Emily Buehler grew up on the coast in Connecticut. When asked what she wanted to be when she grew up, she always promptly answered, an Artist.
A good high school chemistry teacher, however, led Emily to major in chemistry in college. (She has a minor in Fine Arts.) Not knowing what else to do next, Emily continued on to graduate school at UNC-Chapel Hill, where she studied reactions of hydrogen on silicon surfaces using a scanning tunneling microscope. Towards the end of her studies, she interned at the National Academies in Washington DC, which helped her realize she did not want to pursue a career in the lab. While in DC, she signed up for the Raleigh-to-DC AIDSRide. After successfully defending her dissertation, Emily spent every day riding her bike.
A friend’s job in the bread bakery at the local co-op inspired Emily to try something different. Expecting to return to science in a year or so, she became a bread baker. She quickly became fascinated with understanding the science, and when asked to teach a baking class at the Carrboro Artscenter, she prepared a manual for the students that included the basic science as well as how-to instructions. She was unable, however, to find details about the science. And she noticed that most bread-making books included only basic instructions. Her students received the manual enthusiastically and encouraged her to turn it into a book.
After unsuccessfully pitching her idea to several publishers, Emily decided to publish the book herself. She spent long hours in the library at NC State, reading articles with titles like “Free surface energy in the elasticity of wheat flour dough.” Friends helped her with editing, posing for photos, and building her first website. She founded Two Blue Books and published Bread Science in 2006. Her parents volunteered to serve as the distribution office, little suspecting how often they’d be walking to the post office.
After years of writing articles about bread for the co-op’s newsletter, Emily moved from the bakery into the marketing office, where she did everything from make signs to run events to manage the owner database. She is now the Website and Social Media Coordinator. While she does not have time to keep up with the latest trends in bread-making, she participates in the monthly #BreadChat on Twitter and occasionally researches a topic for her food chemistry blog. She continues to teach classes on the basics.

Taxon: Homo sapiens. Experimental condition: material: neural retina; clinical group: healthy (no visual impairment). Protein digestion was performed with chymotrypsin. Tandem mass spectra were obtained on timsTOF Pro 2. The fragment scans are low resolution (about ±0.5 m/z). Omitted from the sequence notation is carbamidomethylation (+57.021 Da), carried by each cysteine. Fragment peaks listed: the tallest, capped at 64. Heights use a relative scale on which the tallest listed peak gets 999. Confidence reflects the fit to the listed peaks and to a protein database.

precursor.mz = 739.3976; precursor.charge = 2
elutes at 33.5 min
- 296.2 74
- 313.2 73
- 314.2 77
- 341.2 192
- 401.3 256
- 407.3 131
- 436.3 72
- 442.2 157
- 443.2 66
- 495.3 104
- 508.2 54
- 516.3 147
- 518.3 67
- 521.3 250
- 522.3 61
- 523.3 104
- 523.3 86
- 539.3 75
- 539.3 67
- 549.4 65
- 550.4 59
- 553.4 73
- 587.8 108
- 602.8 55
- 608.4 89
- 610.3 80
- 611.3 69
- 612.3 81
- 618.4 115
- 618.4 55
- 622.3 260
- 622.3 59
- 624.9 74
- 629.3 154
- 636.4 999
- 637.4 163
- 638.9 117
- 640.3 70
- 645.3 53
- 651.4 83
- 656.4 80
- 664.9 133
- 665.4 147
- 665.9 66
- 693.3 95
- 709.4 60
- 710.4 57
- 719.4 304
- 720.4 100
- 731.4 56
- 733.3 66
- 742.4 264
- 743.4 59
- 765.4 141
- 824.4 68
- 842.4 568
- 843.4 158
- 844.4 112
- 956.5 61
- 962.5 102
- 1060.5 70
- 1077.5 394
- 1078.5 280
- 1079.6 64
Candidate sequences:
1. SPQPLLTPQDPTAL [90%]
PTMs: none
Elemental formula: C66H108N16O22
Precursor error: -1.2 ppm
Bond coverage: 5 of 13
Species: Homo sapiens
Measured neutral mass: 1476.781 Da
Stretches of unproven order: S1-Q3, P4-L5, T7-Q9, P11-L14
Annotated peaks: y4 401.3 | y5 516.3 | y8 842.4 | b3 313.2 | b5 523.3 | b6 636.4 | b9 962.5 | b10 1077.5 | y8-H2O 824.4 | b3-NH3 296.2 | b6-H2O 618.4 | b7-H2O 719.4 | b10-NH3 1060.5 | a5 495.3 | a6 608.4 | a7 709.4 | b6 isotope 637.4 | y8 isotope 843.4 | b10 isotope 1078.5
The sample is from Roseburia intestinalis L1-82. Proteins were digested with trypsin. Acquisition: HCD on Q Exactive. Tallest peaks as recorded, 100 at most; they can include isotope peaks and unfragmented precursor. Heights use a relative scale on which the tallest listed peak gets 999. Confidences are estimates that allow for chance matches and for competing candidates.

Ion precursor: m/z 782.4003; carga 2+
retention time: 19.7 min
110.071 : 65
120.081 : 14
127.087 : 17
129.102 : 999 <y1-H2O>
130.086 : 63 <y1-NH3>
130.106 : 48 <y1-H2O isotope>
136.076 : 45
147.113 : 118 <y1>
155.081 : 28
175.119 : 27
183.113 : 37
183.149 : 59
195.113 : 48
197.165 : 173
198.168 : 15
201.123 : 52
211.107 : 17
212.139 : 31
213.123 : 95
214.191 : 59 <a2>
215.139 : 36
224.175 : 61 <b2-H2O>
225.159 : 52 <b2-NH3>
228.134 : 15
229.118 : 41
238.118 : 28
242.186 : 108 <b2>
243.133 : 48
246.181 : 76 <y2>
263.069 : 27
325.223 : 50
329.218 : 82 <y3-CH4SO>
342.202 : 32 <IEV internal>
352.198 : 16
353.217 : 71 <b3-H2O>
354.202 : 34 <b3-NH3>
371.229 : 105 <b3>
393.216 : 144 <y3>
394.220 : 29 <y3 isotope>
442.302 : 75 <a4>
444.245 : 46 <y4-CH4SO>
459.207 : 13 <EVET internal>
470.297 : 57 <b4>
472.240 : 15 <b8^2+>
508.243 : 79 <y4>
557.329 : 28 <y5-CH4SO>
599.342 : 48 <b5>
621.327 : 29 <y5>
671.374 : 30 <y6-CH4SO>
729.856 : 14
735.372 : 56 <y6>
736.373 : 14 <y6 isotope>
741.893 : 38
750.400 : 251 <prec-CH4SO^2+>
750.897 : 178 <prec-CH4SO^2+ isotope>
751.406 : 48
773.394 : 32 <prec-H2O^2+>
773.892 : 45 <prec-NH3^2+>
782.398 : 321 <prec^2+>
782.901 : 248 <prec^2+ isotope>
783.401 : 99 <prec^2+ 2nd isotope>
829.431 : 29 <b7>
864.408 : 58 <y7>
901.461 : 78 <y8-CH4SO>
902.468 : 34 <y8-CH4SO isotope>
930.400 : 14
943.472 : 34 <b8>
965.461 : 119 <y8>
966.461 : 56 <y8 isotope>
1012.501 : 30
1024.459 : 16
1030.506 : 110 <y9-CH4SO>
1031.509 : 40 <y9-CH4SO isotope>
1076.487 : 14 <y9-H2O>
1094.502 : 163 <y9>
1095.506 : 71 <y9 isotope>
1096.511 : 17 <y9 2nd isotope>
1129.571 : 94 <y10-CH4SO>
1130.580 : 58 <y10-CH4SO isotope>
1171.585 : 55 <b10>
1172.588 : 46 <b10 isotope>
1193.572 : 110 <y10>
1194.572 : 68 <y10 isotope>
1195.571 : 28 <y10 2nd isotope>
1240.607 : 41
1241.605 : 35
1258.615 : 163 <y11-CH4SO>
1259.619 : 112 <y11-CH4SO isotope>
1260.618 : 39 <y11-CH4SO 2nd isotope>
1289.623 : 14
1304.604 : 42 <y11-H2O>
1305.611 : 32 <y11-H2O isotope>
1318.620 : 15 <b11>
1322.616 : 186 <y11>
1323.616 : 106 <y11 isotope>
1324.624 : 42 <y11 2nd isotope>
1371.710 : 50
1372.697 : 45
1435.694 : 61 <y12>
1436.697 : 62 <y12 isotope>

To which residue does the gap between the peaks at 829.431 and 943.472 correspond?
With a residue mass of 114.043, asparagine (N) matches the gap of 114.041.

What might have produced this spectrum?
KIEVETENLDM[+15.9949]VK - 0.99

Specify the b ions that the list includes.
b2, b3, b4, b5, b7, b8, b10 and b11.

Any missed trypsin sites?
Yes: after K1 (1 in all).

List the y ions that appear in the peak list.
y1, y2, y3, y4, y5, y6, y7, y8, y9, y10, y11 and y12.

In 2008, Emily began writing about a cross-country bicycle trip she had made with a friend. She completed a 1100-page draft (the “journal” version) and promptly began cutting it down into a book suitable for others. A theme emerged (“it is better to live in the present moment”) and reassured Emily that publishing the memoir was worthwhile. She finished writing and published the book in 2017. The same year, she wrote a guidebook to self-publishing, published by the Editorial Freelancers Association. In 2018, she began giving talks about “DIY self-publishing” (i.e., how to self-publish with minimal intermediaries and maximize your income).
In 2013, Emily began freelance editing science papers. You can learn more about her editing business at www.emilyeditorial.com. She now edits academic papers in many subjects as well as fiction novels.
In 2014, Emily finally started writing a fiction story that did not die after one chapter. She worked on it all year with a final sprint during National Novel Writing Month (NaNoWriMo) in November. She is currently revising it and hopes to find an agent or publisher and publish it in the traditional way.
Emily lives in Hillsborough, North Carolina with a cat named Scruffy, as well as several feral cats who learned to use the cat door and now come inside and glare at her. She was car-free for fifteen years and is still usually seen around town on her trusty bicycle. Her favorite places include downtown Hillsborough, the PTA Thrift, and The Lumina. Her favorite things include letters sent through the mail, Made-in-the-USA knee socks, and very dark Fair Trade chocolate. She loves recycling, composting, and supporting locally-owned businesses.